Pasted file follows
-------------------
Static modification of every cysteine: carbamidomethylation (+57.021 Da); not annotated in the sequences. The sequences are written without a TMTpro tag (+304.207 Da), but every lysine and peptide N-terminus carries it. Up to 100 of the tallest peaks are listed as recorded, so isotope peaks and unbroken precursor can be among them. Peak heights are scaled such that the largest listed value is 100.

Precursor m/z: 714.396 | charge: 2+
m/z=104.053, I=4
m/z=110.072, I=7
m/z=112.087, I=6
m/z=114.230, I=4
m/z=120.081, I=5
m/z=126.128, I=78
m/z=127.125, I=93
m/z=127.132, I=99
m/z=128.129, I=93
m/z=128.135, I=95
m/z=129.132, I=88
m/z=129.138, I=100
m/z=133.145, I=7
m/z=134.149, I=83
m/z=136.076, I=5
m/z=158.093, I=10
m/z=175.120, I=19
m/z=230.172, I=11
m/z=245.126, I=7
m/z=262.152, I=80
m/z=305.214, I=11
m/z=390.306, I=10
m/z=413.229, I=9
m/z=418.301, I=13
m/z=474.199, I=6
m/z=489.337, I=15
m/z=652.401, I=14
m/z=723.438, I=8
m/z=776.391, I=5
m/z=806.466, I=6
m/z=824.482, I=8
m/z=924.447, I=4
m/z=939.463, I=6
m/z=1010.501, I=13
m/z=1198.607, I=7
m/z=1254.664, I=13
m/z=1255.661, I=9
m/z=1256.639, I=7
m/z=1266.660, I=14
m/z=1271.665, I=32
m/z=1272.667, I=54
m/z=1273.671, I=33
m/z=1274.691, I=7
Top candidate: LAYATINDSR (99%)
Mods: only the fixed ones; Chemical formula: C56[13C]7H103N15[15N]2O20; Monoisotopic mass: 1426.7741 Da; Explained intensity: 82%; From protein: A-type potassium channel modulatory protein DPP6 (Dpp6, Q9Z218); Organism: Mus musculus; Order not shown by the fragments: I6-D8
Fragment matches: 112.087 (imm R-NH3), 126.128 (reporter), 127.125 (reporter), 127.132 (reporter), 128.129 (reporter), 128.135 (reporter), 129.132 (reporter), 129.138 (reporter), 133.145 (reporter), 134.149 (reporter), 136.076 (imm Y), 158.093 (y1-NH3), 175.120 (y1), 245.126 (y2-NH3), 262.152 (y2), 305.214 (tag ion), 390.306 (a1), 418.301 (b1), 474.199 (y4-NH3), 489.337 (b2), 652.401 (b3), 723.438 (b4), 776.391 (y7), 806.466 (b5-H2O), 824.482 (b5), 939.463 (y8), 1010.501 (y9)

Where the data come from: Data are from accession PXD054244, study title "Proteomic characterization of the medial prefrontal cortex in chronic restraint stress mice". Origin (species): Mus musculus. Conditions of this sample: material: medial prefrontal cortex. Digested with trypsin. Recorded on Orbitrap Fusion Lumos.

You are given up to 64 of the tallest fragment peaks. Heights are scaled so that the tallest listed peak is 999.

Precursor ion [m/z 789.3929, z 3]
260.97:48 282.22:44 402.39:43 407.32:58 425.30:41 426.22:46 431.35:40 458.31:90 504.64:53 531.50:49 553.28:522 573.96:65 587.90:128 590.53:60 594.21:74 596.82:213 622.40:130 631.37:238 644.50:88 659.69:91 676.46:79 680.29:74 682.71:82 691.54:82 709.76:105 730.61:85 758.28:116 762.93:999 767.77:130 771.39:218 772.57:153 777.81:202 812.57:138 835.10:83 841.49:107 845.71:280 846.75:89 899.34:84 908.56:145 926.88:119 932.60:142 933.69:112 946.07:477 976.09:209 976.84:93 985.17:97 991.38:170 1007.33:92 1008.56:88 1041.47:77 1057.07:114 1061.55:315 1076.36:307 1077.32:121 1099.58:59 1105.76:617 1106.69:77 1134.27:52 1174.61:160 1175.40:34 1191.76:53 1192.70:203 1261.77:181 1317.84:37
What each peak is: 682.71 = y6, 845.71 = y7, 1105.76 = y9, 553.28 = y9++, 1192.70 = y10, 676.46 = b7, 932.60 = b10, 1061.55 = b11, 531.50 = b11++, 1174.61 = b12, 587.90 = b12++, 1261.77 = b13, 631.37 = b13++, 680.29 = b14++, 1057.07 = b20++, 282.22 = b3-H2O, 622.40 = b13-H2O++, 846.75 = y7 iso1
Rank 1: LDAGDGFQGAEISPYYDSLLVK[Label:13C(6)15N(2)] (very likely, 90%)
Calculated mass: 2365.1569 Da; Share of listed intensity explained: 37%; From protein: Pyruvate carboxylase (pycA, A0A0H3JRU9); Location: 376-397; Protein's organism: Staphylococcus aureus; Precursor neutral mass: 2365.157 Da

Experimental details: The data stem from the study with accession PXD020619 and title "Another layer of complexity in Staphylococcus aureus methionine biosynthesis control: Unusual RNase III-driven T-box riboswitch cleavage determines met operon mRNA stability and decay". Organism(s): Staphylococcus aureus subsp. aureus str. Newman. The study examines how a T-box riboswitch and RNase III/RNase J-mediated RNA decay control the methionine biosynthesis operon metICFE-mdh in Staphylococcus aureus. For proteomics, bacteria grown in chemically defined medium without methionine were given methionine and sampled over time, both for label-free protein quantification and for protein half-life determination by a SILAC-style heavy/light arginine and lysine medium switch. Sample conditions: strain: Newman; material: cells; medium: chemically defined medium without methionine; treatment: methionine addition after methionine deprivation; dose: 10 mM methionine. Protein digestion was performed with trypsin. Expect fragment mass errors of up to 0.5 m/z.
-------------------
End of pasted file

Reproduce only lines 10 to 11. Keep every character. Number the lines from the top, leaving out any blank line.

m/z=127.132, I=99
m/z=128.129, I=93